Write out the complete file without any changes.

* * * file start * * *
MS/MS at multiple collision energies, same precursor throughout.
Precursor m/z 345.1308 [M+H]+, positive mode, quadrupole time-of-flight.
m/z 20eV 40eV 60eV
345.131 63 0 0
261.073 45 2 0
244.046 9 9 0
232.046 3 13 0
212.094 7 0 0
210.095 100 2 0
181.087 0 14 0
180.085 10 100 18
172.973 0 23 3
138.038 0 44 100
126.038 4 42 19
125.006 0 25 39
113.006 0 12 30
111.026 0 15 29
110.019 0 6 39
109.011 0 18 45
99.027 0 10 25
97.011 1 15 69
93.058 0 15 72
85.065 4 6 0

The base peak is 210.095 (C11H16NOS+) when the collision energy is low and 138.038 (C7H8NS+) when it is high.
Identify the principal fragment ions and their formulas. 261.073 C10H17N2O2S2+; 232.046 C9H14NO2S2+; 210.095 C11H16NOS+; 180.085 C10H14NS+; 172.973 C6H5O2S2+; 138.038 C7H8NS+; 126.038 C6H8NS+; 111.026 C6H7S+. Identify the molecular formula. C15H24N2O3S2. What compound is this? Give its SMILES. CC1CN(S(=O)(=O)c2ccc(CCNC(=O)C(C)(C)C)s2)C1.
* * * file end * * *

MS/MS at multiple collision energies, same precursor throughout.
Precursor m/z 345.1308 [M+H]+, positive mode, quadrupole time-of-flight.
m/z 20eV 40eV 60eV
345.131 63 0 0
261.073 45 2 0
244.046 9 9 0
232.046 3 13 0
212.094 7 0 0
210.095 100 2 0
181.087 0 14 0
180.085 10 100 18
172.973 0 23 3
138.038 0 44 100
126.038 4 42 19
125.006 0 25 39
113.006 0 12 30
111.026 0 15 29
110.019 0 6 39
109.011 0 18 45
99.027 0 10 25
97.011 1 15 69
93.058 0 15 72
85.065 4 6 0

The base peak is 210.095 (C11H16NOS+) when the collision energy is low and 138.038 (C7H8NS+) when it is high.
Identify the principal fragment ions and their formulas. 261.073 C10H17N2O2S2+; 232.046 C9H14NO2S2+; 210.095 C11H16NOS+; 180.085 C10H14NS+; 172.973 C6H5O2S2+; 138.038 C7H8NS+; 126.038 C6H8NS+; 111.026 C6H7S+. Identify the molecular formula. C15H24N2O3S2. What compound is this? Give its SMILES. CC1CN(S(=O)(=O)c2ccc(CCNC(=O)C(C)(C)C)s2)C1.